The EFM Feature

The Washington Times is running an interesting article today. Here’s how it begins:

Don’t expect any public testimonies of faith from presidential candidate Sen. John McCain, who is not demonstrative about his religion but who embraces a Baptist faith that is based on salvation.
The religious intentions of Democratic candidate Sen. Barack Obama were dissected after he publicly explained his decadeslong relationship with the Rev. Jeremiah A. Wright Jr., but the senator from Arizona likely will talk little about the details of his own spiritual path other than to acknowledge that he is on one.
“The most important thing is I’m a Christian,” Mr. McCain told reporters in September on the campaign trail when asked about his religious affiliation.

Terry Mattingly has flagged the piece, asking, “What kind of mainstream Christian body is not, to one degree or another, ‘based on salvation?’” That is a fair question, but I’m not sure it’s as unanswerable as Professor Mattingly seems to think. I’ve been exposed to a number of churches where there was little, if any, mention of how to be saved. I suppose that technically such churches are Universalist — even if they call themselves by other names — but I’m not sure you can call your church “based on salvation” if you basically assume that everyone is saved and don’t make it a point of focus.
Another interesting issue, just in those three paragraphs: We’re not to expect “public testimonies of faith,” but isn’t one then quoted? Perhaps this gets down to how you parse the word “testimony” — certainly I can’t see Senator McCain delivering an account on the campaign trail like the one I was asked to deliver before I was baptized — but I must say I don’t find “The most important thing is I’m a Christian” to be an unappealing kind of public statement for a would-be president.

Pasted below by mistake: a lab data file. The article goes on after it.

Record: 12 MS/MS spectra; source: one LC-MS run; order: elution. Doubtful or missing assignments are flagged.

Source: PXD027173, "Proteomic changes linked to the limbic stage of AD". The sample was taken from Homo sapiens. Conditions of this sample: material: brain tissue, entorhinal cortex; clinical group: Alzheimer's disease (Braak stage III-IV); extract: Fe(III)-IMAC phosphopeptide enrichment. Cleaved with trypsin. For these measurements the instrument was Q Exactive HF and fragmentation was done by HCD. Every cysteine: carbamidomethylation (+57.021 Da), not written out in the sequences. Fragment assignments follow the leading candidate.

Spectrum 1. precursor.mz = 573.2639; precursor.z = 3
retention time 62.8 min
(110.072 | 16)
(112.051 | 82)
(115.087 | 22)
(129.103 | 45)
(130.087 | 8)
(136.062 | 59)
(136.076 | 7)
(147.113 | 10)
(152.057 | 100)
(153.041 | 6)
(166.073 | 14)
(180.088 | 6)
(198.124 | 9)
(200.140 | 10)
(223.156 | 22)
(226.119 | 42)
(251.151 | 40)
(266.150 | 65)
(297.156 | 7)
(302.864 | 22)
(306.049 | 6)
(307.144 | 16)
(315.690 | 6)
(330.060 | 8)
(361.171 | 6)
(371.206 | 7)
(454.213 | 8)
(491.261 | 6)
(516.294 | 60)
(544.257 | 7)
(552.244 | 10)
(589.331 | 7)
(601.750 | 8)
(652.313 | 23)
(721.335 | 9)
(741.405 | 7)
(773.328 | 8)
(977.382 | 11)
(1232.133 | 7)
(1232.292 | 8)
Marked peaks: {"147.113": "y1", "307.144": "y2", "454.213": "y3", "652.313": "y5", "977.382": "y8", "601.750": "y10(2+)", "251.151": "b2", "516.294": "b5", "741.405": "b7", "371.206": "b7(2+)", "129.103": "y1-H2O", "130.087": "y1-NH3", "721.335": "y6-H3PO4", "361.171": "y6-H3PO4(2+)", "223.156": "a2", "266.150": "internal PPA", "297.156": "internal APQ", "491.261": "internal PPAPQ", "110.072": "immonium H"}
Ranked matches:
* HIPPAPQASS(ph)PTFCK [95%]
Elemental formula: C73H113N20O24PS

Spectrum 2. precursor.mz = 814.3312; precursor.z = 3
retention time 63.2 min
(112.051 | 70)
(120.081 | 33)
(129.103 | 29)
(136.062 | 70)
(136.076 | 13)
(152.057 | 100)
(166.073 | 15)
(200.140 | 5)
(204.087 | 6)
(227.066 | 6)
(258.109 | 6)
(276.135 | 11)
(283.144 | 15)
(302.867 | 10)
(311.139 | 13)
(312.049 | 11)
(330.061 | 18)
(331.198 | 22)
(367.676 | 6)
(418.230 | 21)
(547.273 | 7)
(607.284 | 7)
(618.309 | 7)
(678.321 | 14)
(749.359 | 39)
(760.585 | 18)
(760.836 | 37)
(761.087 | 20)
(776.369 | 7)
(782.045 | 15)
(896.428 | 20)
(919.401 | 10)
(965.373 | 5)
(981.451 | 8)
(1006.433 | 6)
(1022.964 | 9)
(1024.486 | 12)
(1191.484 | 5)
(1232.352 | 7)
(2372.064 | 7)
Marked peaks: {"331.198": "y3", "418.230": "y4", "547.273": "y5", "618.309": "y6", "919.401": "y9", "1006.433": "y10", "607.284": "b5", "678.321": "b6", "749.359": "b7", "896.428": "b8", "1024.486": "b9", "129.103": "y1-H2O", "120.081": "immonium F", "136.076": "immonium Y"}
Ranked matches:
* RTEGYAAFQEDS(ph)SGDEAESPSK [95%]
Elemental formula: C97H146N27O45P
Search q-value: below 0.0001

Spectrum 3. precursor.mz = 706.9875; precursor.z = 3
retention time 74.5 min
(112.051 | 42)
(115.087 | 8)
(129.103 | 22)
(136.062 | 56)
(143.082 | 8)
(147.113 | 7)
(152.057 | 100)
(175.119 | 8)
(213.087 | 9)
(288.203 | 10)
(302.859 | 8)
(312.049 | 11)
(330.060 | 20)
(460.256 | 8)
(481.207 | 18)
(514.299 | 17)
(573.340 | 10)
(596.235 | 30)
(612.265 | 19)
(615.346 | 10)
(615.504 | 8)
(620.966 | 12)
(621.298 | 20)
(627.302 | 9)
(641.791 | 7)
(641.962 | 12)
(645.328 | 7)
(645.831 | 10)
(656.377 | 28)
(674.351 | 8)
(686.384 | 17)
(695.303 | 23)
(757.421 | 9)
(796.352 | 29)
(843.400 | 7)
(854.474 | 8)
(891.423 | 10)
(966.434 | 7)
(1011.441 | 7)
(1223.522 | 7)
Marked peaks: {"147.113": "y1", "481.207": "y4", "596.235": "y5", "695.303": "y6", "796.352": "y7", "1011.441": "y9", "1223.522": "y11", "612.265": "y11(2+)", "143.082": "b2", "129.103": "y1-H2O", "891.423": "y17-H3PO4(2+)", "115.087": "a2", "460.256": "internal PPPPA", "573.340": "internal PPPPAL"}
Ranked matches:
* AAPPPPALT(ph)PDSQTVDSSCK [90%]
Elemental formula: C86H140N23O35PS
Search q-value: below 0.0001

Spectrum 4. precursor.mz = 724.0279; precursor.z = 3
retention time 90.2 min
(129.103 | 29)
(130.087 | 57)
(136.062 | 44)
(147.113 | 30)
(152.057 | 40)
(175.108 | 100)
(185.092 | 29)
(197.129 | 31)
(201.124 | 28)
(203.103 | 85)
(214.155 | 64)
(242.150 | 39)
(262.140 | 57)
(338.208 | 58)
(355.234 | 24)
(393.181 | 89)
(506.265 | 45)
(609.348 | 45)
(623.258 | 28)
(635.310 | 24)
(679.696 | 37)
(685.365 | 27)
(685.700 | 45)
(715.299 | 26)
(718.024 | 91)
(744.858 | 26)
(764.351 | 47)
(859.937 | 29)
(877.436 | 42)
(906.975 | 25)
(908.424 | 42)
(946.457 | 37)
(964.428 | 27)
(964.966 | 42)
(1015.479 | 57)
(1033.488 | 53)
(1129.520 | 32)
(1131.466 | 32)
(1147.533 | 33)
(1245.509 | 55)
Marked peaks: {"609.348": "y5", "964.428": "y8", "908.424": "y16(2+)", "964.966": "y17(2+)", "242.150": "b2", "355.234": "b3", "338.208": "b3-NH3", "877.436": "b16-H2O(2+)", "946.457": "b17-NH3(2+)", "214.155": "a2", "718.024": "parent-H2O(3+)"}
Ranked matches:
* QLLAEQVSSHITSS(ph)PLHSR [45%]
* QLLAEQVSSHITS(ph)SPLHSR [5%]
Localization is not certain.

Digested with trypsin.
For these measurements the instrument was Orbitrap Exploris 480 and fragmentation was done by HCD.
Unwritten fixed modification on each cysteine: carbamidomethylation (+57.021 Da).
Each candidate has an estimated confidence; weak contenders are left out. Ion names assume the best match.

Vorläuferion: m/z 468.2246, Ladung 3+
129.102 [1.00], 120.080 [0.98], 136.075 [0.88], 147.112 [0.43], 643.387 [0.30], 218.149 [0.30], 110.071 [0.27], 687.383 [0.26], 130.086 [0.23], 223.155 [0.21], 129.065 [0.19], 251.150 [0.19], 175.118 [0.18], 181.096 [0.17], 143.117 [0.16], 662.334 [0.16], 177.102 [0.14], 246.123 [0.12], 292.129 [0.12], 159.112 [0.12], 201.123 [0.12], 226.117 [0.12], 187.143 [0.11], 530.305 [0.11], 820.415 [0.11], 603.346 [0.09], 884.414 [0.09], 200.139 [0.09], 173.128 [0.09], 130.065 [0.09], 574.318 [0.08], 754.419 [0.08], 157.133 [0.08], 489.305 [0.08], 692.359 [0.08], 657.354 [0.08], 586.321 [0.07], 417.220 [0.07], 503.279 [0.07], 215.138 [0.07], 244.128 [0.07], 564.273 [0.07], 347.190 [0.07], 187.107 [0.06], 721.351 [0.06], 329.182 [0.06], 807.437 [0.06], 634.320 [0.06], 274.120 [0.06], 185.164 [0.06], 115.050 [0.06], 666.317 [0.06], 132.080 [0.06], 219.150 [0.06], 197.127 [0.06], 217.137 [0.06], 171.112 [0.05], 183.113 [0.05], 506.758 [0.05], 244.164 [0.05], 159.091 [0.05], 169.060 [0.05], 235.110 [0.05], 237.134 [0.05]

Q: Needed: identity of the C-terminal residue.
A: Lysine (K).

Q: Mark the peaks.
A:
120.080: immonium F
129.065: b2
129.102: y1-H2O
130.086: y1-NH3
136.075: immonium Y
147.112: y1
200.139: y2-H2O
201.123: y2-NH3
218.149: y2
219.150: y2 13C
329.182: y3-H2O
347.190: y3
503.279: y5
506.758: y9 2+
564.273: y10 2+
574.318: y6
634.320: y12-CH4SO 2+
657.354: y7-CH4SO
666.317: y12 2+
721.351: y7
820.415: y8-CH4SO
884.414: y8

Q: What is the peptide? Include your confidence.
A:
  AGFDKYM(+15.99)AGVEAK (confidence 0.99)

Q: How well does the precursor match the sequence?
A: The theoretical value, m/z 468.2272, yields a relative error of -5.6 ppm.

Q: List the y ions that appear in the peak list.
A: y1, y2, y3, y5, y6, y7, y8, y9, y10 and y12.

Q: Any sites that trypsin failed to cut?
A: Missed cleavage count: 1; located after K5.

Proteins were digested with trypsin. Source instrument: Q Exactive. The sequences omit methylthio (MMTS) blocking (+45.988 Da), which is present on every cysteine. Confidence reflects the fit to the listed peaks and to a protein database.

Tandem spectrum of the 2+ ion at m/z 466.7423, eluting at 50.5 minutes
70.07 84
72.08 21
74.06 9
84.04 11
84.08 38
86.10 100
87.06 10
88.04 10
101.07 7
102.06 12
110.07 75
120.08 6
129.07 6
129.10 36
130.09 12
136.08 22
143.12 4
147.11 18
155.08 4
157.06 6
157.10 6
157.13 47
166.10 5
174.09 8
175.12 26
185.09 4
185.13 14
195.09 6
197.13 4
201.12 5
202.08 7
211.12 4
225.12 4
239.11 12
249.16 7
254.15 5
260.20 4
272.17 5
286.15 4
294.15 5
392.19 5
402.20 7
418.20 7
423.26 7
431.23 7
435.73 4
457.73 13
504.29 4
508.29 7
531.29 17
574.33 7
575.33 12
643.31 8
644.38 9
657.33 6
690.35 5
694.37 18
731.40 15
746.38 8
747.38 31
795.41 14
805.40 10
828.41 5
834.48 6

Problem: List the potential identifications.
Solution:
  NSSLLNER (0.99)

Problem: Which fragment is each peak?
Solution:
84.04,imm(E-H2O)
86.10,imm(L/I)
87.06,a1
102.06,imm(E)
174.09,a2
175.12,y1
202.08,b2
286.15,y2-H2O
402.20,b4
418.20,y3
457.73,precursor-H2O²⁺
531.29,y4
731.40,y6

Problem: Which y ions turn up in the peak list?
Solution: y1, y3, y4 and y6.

There is also a mention in the article of James Dobson’s loud denunciation of Senator McCain. I must confess — I haven’t thought a great deal about this, but I am humbled thinking of how we noted that outburst here, as well as the similar “Heck, no” statements Dr. Dobson issued about other presidential candidates. Reading them now, in that wonderful 20/20 hindsight, I’m not sure I agree with the tone of them or that I feel great about having highlighted them.
Another snippet from the Times:

Mr. McCain’s near silence also indicates that he is “wary of phony outward display,” said Wilfred McClay, a professor of humanities at the University of Tennessee at Chattanooga. He added that such an action could be simply generational for the 71-year-old lawmaker. In his day, public discussion of the details of one’s personal faith was considered inappropriate.
“The evidence suggests that his true religion is kind of civil religion, a religion of American patriotism and of sacrifice for the nation in the name of living for something larger than yourself,” Mr. McClay said. “That general idea — that you find your greatest fulfillment and purpose in dedicating your life to something more than yourself — is in some ways very Christian, but McCain always expresses it in the secular terms of country.”

You know what? I’m fairly amenable to that line of thinking. I do not think that “dedicating your life to something more than yourself” per se makes you a Christian — I don’t mean that. I mean the idea of a president who expresses his faith in a unifying way, not a way that only gets one particular sect excited. That’s what George Washington did — if you want to read a great book on that, check out Michael and Jana Novak’s Washington’s God.
I also think the article hits on something in pointing to “phony outward display.” I for one am sick of tired of candidates who quote the Bible left and right because they know it’ll make people like me vote for them — but then disappoint us bitterly once they get into office, both with their morality and their governance.
Anyway, I don’t have any really refined thoughts on this, but the article is fascinating. Take a look.

About Charles Mitchell

EFM's resident Yankee, Charles Mitchell, works in the non-profit arena in his native Pennsylvania. He and his wife, Charissa, live near the state capital of Harrisburg with their daughter, Adeline, and are members of a congregation of the Presbyterian Church in America.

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